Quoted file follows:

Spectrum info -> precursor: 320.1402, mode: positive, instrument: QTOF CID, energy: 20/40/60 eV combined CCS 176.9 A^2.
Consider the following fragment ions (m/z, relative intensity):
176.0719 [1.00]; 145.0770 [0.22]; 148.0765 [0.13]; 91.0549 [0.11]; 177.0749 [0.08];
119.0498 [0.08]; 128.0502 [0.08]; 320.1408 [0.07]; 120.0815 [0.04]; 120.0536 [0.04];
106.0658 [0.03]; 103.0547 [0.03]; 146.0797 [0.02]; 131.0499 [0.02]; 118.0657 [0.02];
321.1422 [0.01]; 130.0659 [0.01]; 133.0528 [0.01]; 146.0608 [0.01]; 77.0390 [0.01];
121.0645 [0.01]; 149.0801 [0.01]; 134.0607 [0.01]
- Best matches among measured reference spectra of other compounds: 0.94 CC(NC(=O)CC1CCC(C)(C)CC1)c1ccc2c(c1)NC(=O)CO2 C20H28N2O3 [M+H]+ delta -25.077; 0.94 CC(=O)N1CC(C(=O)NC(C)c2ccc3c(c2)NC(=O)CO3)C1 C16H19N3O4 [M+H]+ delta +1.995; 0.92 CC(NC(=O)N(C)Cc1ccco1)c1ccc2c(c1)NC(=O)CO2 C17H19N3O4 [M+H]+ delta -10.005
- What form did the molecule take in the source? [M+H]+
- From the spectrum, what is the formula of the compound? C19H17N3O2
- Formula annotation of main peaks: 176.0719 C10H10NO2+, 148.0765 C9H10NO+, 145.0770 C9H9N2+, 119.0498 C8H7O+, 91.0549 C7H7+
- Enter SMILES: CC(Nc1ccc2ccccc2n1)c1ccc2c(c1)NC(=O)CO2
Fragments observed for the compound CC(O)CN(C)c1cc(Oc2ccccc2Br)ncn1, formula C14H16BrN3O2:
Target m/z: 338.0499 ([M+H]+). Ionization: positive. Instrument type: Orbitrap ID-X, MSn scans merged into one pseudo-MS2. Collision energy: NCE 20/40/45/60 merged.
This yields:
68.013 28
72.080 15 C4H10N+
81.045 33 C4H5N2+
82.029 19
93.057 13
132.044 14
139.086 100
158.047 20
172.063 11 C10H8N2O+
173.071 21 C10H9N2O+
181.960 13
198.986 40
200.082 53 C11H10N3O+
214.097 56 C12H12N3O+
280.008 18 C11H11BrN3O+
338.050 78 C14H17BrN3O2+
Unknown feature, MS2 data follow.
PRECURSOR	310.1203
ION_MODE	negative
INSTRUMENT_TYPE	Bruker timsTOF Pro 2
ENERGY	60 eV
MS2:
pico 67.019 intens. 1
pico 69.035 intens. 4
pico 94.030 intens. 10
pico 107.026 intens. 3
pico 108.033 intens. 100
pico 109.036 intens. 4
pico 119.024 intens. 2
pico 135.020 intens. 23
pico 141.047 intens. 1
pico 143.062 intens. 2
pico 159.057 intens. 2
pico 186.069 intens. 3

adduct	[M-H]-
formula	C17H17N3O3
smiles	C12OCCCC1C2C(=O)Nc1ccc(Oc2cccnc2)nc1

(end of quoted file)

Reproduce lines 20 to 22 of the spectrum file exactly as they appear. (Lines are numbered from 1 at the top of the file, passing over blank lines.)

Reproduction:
93.057 13
132.044 14
139.086 100